A former Credit Suisse banker at the centre of a landmark criminal trial against the bank for money laundering said that for years it paid almost no attention to compliance as it raced to win rich eastern European clients.
On the first day of evidence in Switzerland’s highest criminal court, “E”, a relationship manager at the bank between 2004 and 2009, and a co-defendant in the case, said Credit Suisse had spent more time telling her about “savoir vivre” — how to dress and how to behave with clients in restaurants and on the phone — than training her on the bank’s legal responsibilities.
“All our training was focused on how to be able to sell the bank, to sell the services of the bank, the name of the bank . . . this was at a time when there was no dirty money strategy in Switzerland,” she said.
Under Swiss court reporting rules, her identity cannot be revealed.
“The topic of legal and compliance was just a pro forma course . . . this was the culture of Swiss banks,” she told the court.
The trial, brought by Switzerland’s federal prosecutor, is the first time a Swiss bank has been charged with a criminal offence in the country’s history.
It comes after several torrid years for Credit Suisse: both its chief executive and chair have resigned amid scandal, and the bank has lost billions for itself and clients after the high profile collapse of supply chain finance firm Greensill Capital and family office Archegos.
In the current case, prosecutors say that from 2004, Credit Suisse helped launder millions on behalf of a Bulgarian cocaine-smuggling cartel, led by former professional wrestler Evelin Banev, and ignored red flags — including two assassinations — that should have alerted them to potential criminal activities.
“Credit Suisse unreservedly rejects as meritless all allegations in this legacy matter raised against it and is convinced that its former employee is innocent,” the bank said in a pre-trial statement. “The bank will defend itself vigorously in court.”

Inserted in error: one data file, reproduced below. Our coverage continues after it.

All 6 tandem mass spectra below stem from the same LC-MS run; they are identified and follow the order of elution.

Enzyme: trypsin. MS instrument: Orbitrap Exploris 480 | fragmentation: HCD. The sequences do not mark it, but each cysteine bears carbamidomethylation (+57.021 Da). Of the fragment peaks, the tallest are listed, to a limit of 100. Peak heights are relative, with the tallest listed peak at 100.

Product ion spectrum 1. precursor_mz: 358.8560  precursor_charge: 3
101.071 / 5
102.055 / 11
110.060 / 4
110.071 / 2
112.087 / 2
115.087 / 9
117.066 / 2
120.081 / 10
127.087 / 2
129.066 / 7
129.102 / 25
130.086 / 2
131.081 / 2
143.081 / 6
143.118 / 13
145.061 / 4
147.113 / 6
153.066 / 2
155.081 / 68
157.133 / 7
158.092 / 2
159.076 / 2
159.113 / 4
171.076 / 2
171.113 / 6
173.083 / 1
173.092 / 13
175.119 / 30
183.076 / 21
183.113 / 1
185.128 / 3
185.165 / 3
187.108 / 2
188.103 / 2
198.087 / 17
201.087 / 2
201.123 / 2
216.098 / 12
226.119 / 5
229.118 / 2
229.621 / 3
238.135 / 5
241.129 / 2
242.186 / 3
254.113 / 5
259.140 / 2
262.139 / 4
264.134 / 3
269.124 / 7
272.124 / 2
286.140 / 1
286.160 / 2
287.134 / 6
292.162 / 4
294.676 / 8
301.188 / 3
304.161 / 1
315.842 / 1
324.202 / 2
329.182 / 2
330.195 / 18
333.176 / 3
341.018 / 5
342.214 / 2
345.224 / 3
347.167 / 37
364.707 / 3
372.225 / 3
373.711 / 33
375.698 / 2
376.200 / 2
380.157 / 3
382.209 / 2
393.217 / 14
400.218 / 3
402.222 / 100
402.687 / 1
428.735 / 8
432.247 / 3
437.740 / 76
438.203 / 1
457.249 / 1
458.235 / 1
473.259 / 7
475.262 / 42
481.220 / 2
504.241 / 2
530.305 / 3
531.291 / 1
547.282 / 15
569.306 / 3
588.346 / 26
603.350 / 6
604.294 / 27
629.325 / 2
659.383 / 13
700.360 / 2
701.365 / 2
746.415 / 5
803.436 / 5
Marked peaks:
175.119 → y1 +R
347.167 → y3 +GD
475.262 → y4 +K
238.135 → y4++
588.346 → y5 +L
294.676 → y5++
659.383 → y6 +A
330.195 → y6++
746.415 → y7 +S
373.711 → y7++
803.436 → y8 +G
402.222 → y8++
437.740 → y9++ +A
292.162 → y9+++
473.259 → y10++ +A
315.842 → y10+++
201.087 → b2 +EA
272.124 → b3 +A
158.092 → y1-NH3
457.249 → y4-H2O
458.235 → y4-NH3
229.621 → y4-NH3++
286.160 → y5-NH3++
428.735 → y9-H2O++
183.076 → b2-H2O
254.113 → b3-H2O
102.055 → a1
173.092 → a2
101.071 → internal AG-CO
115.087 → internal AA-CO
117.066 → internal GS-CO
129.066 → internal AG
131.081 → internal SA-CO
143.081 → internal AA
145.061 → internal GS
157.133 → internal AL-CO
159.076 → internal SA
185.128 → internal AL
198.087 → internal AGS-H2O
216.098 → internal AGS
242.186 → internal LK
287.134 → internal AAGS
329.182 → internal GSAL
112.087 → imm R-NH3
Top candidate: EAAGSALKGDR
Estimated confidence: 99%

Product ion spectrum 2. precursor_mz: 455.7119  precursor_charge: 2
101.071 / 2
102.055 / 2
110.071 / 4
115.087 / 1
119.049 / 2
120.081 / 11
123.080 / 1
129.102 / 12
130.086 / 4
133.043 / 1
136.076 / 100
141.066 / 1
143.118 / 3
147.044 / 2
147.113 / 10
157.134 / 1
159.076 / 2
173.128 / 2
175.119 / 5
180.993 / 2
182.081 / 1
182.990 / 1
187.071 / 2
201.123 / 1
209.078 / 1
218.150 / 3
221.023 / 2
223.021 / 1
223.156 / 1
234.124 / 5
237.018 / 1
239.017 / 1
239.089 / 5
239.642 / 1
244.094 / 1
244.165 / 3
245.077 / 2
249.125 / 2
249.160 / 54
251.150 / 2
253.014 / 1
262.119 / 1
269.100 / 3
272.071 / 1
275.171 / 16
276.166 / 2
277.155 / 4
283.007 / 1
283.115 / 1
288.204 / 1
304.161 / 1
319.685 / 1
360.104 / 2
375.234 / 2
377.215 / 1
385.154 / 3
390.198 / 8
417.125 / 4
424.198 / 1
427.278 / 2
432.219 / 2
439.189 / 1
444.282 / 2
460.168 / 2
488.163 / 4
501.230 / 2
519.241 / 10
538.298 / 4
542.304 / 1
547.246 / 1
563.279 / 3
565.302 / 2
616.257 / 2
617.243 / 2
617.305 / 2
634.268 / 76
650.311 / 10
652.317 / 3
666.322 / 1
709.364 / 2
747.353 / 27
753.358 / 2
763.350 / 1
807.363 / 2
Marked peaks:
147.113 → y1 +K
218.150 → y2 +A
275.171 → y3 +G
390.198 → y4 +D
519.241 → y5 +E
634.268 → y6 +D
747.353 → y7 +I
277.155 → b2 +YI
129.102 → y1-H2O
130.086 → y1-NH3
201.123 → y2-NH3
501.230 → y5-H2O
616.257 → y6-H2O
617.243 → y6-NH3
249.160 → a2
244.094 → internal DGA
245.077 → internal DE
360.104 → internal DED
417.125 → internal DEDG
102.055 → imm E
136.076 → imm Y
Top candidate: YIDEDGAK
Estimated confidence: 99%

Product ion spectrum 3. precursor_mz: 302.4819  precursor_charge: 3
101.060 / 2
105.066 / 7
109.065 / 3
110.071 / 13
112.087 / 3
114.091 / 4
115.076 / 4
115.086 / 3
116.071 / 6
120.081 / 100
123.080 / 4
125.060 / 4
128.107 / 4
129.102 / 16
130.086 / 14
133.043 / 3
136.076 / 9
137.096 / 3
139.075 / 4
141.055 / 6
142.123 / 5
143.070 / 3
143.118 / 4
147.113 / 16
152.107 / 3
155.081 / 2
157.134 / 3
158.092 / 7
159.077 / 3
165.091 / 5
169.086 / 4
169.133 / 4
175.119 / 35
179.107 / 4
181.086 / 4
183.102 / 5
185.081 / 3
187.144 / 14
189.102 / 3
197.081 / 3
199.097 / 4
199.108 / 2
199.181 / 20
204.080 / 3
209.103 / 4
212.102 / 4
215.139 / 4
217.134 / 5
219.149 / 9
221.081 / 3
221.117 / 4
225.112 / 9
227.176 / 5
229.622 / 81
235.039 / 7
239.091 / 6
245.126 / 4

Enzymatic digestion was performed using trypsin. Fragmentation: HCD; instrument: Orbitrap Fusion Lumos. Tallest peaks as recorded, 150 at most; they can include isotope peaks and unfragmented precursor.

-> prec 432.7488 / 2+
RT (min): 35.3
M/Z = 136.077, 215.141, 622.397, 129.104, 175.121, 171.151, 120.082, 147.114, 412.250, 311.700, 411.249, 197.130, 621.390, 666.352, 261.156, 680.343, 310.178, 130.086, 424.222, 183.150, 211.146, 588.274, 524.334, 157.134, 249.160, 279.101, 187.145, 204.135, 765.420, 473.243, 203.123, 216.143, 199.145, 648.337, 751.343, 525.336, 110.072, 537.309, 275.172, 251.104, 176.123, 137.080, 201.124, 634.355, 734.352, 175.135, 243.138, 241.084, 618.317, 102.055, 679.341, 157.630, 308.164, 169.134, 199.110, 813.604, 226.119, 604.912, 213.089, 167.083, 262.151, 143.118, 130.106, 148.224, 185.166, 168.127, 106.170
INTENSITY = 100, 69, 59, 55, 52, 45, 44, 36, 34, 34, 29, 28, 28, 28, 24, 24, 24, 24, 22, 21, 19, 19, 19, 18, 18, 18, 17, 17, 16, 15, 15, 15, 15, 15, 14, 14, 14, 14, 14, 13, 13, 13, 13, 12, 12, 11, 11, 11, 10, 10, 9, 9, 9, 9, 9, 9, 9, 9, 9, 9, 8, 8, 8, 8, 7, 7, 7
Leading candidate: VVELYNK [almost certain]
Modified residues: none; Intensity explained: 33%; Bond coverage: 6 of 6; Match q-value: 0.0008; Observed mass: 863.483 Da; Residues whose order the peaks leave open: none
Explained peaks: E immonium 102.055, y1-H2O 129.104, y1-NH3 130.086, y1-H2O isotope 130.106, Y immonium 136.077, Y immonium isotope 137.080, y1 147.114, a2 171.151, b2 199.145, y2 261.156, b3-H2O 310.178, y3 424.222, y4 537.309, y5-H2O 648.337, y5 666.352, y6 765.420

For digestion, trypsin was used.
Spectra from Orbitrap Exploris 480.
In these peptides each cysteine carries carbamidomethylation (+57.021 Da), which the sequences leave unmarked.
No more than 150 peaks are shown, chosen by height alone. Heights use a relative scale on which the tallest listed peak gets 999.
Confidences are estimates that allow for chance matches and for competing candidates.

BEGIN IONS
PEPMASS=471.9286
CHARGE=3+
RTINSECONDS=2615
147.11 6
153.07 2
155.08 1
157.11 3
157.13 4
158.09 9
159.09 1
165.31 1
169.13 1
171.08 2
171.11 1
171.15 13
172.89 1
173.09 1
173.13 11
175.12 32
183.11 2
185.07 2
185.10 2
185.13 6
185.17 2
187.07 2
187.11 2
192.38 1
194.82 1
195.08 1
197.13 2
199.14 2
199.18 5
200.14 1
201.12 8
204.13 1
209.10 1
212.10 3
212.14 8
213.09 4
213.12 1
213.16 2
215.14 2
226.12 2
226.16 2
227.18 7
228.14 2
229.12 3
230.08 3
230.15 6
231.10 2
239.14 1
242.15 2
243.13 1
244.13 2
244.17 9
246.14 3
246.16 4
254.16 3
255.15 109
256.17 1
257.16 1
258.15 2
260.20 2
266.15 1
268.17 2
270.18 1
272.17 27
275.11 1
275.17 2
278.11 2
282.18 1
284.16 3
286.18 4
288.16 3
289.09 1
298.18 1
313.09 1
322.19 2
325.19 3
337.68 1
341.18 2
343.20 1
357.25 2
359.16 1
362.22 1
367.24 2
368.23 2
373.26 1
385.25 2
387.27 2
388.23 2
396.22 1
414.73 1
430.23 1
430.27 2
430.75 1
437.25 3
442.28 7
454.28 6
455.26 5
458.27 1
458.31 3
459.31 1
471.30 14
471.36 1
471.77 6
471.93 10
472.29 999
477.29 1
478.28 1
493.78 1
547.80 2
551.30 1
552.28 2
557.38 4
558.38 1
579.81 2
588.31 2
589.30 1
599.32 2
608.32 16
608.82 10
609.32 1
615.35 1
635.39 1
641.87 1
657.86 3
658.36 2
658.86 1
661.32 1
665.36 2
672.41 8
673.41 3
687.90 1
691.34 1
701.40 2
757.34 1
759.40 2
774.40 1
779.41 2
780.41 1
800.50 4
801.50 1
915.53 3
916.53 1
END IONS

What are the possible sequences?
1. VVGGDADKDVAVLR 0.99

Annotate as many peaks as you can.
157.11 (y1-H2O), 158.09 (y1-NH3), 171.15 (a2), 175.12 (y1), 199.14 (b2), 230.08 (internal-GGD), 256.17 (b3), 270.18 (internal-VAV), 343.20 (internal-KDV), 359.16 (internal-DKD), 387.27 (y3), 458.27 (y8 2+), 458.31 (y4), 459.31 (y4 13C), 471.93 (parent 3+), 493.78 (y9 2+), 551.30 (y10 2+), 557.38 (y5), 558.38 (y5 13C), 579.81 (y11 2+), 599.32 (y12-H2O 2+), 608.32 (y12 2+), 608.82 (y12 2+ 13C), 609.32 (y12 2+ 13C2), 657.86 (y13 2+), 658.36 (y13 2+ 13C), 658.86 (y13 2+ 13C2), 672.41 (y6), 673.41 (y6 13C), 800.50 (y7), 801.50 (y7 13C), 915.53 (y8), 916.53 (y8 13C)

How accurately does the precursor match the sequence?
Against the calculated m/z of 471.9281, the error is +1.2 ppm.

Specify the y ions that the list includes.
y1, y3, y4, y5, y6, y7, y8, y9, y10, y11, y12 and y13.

Credit Suisse’s lawyers will argue that the charges relate to historic events, and that the bank performed extensive checks on its clients in line with the rules at the time and its capacity to do so.
‘E’, herself a Bulgarian national and former professional athlete, was Credit Suisse’s primary point of contact with the Bulgarian group of clients. As they did more business with the bank, E’s annual bonus rose more than fourfold in just three years, the court heard.
During her five years at Credit Suisse, prosecutors said E had taken part in less than 10 hours of compliance training, much of it online, and not subject to review. E said that almost all of the compliance training she had received was focused on Swiss banking secrecy laws. “My knowledge back then [of anti money laundering rules] was zero,” she said.
In a formal test of her knowledge of compliance rules showed to the court — which she passed according to the bank — E scored just 33 per cent on questions related to the rules on cash transactions, and 25 per cent on the rules about identifying the beneficiaries of accounts and transactions.
E also said that all of the risk management decisions taken to maintain a relationship with the Banev group were taken by senior management and that she had made them aware of press reports concerning drug smuggling.
Banev was convicted of drug trafficking in Italy in 2017 and money laundering in Bulgaria in 2018. He is not a defendant in the Credit Suisse case. After disappearing, he was arrested in Ukraine last year and is facing extradition to Romania and Bulgaria to face further criminal charges.
This article has been updated to reflect that “E” was a relationship manager at Credit Suisse between 2004 and 2009, not 2008